With these words, Norwegian Trans activist Esben Esther Pirelli Benestad situates sexual difference as a unique opportunity rather than as a social condemnation. “Difference” is a way of being in the world, and as such it represents a prospect of individual and collective empowerment, social and political enrichment, and freedom. Freedom implies the sovereignty to govern oneself: Being human is being beyond parameters, being without sex or gender constraints.

Has this ideal been attained in the four decades of Lesbian, Gay, Bisexual, Trans, Intersex, Queer and Questioning politics?

“We Who Feel Differently” features Interviews (wewhofeeldifferently.info/interviews.php) with fifty queer academicians, activists, artists, radicals, researchers, and others in Colombia, Norway, South Korea and the United States about the histories and development of LGBTIQQ politics in these countries. The interviewees have been active participants in the cultural, legal, political, and social processes around sexual difference; they frame the debates and discuss the mainstream LGBT Movement’s agenda from queer perspectives. Interviewees include: Mx. Justin Vivian Bond, Douglas Crimp, Emily Roysdon and Edmund White (USA); Kim Friele, Esben Esther Pirelli Benestad and Åse Rothing (NO); CHOI Hyun-sook, MONG Choi and PARK Kiho (KOR); María Mercedes Gómez, Diana Navarro and Esteban Restrepo (CO).

The Book (wewhofeeldifferently.info/themes.php) (co-edited by Carlos Motta and Cristina Motta) presents five thematic threads drawn from the interviews and puts forth an assemblage of queer critiques of normative ways of thinking about sexual difference.

The Journal (wewhofeeldifferently.info/journal.php) is an online publication that presents in depth analyses of LGBTIQQ politics. The first issue, “Queerly Yours: Thoughts and Afterthoughts on Marriage Equality,” presents commissioned essays by activists and academicians: Bruno Bimbi (AR), Ryan Conrad & Jazmin Nair (USA), Shelly Eversley (USA), Kheven LaGrone (USA), Nick J. Mulé (CA), and Senthorun Raj (AU).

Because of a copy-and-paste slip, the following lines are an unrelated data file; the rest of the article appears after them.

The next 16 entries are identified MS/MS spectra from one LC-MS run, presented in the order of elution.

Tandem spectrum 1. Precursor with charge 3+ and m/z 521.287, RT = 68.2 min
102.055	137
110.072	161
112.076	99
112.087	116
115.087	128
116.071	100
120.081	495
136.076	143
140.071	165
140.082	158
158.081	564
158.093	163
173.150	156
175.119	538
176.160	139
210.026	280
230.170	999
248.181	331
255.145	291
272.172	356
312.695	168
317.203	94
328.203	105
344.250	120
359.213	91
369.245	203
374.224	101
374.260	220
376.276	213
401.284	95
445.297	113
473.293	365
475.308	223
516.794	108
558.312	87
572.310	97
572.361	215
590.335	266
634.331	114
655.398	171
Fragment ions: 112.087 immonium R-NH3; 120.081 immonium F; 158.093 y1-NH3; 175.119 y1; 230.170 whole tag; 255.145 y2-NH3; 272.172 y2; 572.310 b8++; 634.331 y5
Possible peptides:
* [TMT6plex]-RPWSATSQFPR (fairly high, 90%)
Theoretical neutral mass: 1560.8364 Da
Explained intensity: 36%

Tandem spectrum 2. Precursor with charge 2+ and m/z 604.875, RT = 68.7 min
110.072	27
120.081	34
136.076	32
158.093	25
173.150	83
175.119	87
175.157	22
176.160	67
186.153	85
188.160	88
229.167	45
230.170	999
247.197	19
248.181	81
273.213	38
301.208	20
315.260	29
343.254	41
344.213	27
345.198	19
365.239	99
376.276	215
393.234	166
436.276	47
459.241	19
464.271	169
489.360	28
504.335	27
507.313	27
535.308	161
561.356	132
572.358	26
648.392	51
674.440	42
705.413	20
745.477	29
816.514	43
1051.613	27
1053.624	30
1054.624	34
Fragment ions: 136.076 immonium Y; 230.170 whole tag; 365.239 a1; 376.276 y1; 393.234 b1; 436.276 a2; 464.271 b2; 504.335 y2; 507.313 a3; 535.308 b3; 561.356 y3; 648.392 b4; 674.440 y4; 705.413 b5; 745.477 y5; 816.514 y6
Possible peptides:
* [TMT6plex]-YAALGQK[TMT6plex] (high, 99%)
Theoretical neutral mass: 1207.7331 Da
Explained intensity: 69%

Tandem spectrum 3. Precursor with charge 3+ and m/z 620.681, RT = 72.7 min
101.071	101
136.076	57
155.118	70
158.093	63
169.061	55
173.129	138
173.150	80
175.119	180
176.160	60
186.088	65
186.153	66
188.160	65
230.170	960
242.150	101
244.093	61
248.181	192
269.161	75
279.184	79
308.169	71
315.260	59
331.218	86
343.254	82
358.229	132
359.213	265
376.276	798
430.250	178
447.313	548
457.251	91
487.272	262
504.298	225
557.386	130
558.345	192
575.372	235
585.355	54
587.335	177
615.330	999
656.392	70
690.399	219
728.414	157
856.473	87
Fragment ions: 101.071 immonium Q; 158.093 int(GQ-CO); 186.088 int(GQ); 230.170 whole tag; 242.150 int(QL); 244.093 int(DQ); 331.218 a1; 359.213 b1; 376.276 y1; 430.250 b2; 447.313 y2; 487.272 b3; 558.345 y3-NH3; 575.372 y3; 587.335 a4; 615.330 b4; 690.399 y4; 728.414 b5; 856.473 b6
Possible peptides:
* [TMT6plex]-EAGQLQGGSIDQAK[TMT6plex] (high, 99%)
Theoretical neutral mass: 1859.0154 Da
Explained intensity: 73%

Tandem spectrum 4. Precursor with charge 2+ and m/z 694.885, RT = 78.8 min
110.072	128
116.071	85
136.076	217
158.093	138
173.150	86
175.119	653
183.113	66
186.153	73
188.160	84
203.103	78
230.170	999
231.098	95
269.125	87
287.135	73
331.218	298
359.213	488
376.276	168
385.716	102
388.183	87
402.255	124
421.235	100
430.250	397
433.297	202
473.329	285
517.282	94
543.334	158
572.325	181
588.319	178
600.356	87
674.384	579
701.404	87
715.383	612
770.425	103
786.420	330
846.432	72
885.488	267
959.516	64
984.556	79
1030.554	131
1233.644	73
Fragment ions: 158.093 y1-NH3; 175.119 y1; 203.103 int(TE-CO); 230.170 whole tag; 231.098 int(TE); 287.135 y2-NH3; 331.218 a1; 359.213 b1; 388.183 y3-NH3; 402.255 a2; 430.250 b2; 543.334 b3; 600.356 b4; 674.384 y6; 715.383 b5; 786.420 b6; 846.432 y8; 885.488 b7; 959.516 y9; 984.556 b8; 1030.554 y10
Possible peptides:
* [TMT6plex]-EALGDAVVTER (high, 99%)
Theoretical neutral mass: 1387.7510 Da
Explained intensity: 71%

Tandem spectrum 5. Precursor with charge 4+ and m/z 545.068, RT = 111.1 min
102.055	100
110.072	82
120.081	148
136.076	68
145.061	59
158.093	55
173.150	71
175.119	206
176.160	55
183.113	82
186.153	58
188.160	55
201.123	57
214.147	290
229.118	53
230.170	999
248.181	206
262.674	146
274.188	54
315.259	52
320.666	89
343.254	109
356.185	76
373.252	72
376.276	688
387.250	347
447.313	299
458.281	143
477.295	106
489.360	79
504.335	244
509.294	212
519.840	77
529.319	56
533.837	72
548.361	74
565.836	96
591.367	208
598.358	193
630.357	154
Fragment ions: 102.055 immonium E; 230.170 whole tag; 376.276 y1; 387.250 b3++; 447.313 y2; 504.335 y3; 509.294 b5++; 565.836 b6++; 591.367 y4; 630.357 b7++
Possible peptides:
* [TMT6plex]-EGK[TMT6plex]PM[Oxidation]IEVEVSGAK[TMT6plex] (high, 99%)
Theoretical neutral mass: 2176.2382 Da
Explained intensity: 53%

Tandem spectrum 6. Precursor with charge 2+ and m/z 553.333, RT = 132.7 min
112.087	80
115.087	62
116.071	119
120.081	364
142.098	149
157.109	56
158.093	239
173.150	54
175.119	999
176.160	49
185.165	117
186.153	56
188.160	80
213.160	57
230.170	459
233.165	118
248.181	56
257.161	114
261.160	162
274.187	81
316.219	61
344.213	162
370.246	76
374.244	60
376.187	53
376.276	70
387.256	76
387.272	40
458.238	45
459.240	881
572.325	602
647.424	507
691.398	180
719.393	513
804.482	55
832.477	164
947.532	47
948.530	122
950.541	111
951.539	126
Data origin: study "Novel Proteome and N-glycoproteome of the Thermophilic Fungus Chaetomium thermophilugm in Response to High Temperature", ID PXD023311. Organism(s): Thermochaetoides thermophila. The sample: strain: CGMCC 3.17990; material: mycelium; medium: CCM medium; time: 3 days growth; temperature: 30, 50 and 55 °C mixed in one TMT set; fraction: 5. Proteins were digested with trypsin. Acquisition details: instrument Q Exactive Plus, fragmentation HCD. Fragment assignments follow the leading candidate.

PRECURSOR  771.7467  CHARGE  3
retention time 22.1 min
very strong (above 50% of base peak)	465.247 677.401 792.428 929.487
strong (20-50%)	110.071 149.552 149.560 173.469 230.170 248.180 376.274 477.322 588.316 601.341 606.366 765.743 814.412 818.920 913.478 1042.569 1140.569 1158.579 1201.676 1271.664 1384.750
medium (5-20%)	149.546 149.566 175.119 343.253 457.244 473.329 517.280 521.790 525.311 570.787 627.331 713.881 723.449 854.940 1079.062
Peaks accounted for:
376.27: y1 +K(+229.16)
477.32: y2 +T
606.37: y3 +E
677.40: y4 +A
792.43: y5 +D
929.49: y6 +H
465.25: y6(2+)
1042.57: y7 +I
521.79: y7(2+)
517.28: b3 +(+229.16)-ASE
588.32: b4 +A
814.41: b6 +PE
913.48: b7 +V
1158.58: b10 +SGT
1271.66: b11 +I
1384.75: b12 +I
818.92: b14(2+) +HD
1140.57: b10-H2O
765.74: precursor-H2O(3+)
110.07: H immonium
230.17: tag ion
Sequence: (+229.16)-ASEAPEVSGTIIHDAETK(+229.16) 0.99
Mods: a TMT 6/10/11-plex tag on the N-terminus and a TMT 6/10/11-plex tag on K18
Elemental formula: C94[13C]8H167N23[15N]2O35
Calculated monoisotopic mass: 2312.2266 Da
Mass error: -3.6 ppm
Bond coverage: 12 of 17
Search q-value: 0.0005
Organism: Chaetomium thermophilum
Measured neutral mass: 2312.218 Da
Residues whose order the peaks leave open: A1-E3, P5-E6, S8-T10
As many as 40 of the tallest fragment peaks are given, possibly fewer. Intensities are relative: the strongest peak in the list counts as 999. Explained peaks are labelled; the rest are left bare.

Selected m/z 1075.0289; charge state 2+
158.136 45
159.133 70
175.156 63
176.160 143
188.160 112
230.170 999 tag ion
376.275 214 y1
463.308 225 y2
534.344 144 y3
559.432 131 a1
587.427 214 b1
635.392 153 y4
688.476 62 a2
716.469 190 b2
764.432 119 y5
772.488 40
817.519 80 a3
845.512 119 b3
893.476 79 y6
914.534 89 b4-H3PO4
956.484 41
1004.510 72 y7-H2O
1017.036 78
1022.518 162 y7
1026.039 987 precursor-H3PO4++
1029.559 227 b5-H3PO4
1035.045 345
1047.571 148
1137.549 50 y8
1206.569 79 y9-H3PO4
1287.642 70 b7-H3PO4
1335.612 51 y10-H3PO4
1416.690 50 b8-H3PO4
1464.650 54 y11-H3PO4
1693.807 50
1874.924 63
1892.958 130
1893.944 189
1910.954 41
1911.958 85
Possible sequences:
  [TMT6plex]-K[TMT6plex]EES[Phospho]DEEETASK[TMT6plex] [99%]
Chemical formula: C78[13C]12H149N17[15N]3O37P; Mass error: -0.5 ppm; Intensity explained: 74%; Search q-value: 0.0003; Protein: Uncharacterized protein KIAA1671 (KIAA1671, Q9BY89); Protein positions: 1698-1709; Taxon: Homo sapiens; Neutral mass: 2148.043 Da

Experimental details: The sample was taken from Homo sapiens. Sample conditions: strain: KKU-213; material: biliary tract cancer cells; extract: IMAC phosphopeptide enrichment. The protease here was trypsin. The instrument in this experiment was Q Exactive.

“We Who Feel Differently” attempts to reclaim a queer “We” that values difference over sameness, a “We” that resists assimilation, and a “We” that embraces difference as a critical opportunity to construct a socially just world.

Launch Events

Thursday, May 19, 2011, 7pm
Gallery USF, Bergen
Georgernes Verft 12; gallery-usf.no

Panel Discussion with: Deniz Akin (Gender Researcher), Tone Hellesund (Researcher, Uni Rokkan Centre), Carlos Motta, Annika Rodriguez (Intl. Advisor for The Norwegian LGBT Association) and Arne Skaug Olsen (Curator).

Friday, May 20, 2011, 7pm
Torpedo Books, Oslo
Trelastgata 3; torpedobok.no

Panel Discussion with: Heidi Eng (Professor, Diakonhjemmet University College), Carlos Motta, Esben Esther Pirelli Benestad (Trans Activist) and Arne Skaug Olsen (Curator).

Carlos Motta (b. Bogotá, Colombia, 1978) is an artist whose work has been presented in venues such as Guggenheim Museum, New York; MoMA/PS1, New York; Institute of Contemporary Art, Philadelphia; Museo de Arte del Banco de la República, Bogotá; Museu Serralves, Porto; National Museum of Contemporary Art, Athens; and “X Biennale de Lyon.” Motta is a Guggenheim Foundation Fellow and a member of the faculty at Parsons The New School of Design and the Milton Avery Graduate School of the Arts at Bard College.

Ctrl+Z Publishing is non-commercial and project based; its publications are made by artists, artists groups and curators. Ctrl+Z is part of the self-organized field, its profile is transient and its catalogue is not defined by one aesthetic, political or institutional program. Our goal is to investigate structural conditions for art production, art mediation and art discourse in the form of printed matter. ctrlz.no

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Carlos Motta: The Good Life

In time for the 2008 United States Presidential election, Art in General presents The Good Life, an online archive and search engine of video interviews about the public perception of democracy, governance, leadership and U.S foreign policy throughout Latin America.

Recorded by artist Carlos Motta on the streets of 12 cities in Latin America, The Good Life is an examination of processes of democratization as they relate to the regional history of U.S. interventionist policies. The Good Life presents a wide spectrum of responses and opinions, which vary according to local situations and specific forms of government in each country.

This timely online archive provides a way for the public to watch and search through the interviews in a variety of ways, such as by the question asked, the city, or the respondents’ gender, age group, occupation, and/or particular themes as expressed by the interviewees.

The Good Life’s interviews were recorded in Bogotá, Colombia; Buenos Aires, Argentina; Caracas, Venezuela; Guatemala City, Guatemala; La Paz, Bolivia; Managua, Nicaragua; Mexico City, Mexico; Panamá City, Panama; Santiago, Chile; San Salvador, El Salvador; São Paolo, Brazil; and Tegucigalpa, Honduras. Continue reading